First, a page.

In 1896, the U.S. Supreme Court decided the case of Plessy v. Ferguson. In that case, the state of Louisiana had a law that provided for separate but equal accommodations for African American and white railway passengers. An African American passenger challenged the state law. The Supreme Court held that the "separate but equal" state law did not violate the Equal Protection Clause of the Fourteenth Amendment. The "separate but equal" state law did not violate the Equal Protection Clause of the Fourteenth Amendment. The "separate but equal" doctrine was then applied to all areas of life, including public education. Thus, African American and white children attended separate schools, often with unequal results.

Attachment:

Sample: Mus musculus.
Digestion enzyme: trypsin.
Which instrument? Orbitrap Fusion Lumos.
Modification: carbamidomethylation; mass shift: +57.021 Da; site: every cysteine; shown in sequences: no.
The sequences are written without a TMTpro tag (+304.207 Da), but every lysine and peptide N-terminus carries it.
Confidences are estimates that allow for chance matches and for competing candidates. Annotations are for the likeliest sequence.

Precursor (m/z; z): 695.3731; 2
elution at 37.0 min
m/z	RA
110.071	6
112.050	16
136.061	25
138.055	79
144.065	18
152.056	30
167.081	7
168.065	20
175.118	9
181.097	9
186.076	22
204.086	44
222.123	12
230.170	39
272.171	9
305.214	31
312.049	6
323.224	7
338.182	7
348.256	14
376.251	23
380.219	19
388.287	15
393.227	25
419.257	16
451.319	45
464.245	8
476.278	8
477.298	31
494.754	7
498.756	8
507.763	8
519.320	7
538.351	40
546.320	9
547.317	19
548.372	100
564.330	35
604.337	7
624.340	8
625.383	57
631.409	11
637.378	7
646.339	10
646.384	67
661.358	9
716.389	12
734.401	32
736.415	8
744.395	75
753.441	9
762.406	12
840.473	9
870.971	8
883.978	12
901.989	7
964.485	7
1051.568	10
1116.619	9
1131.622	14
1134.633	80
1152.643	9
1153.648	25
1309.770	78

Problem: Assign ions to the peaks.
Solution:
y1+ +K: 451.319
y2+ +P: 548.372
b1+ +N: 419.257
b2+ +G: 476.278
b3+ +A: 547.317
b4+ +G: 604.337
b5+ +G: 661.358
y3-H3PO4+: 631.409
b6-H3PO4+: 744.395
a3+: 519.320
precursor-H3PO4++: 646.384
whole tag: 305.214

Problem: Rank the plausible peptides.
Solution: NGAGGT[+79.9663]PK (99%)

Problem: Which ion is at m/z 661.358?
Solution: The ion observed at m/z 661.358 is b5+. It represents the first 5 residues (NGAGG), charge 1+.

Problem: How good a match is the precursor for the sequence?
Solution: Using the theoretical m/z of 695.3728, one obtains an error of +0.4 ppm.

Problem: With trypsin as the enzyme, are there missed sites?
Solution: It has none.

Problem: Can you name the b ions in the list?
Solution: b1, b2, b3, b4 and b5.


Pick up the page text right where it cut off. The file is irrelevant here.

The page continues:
1. Give a brief rendition of the facts of the attached case.
2. Clearly define the issue in the case, then identify the holding of the Court.
3. What are the practical implications of the decision?
4. What evidence or information, if any, might have been helpful in changing the result for the losing side?
1) In 1896, the State of Louisiana had a law that allowed for separate but equal accommodations for African-American and White passengers aboard its railways.
2) An African-American passenger challenged this state's law during said year as unconstitutional.
The issue of the case was the ...
The problem details Plessy v. Ferguson, a suit concerning discrimination of railway passengers and the 14th amendment.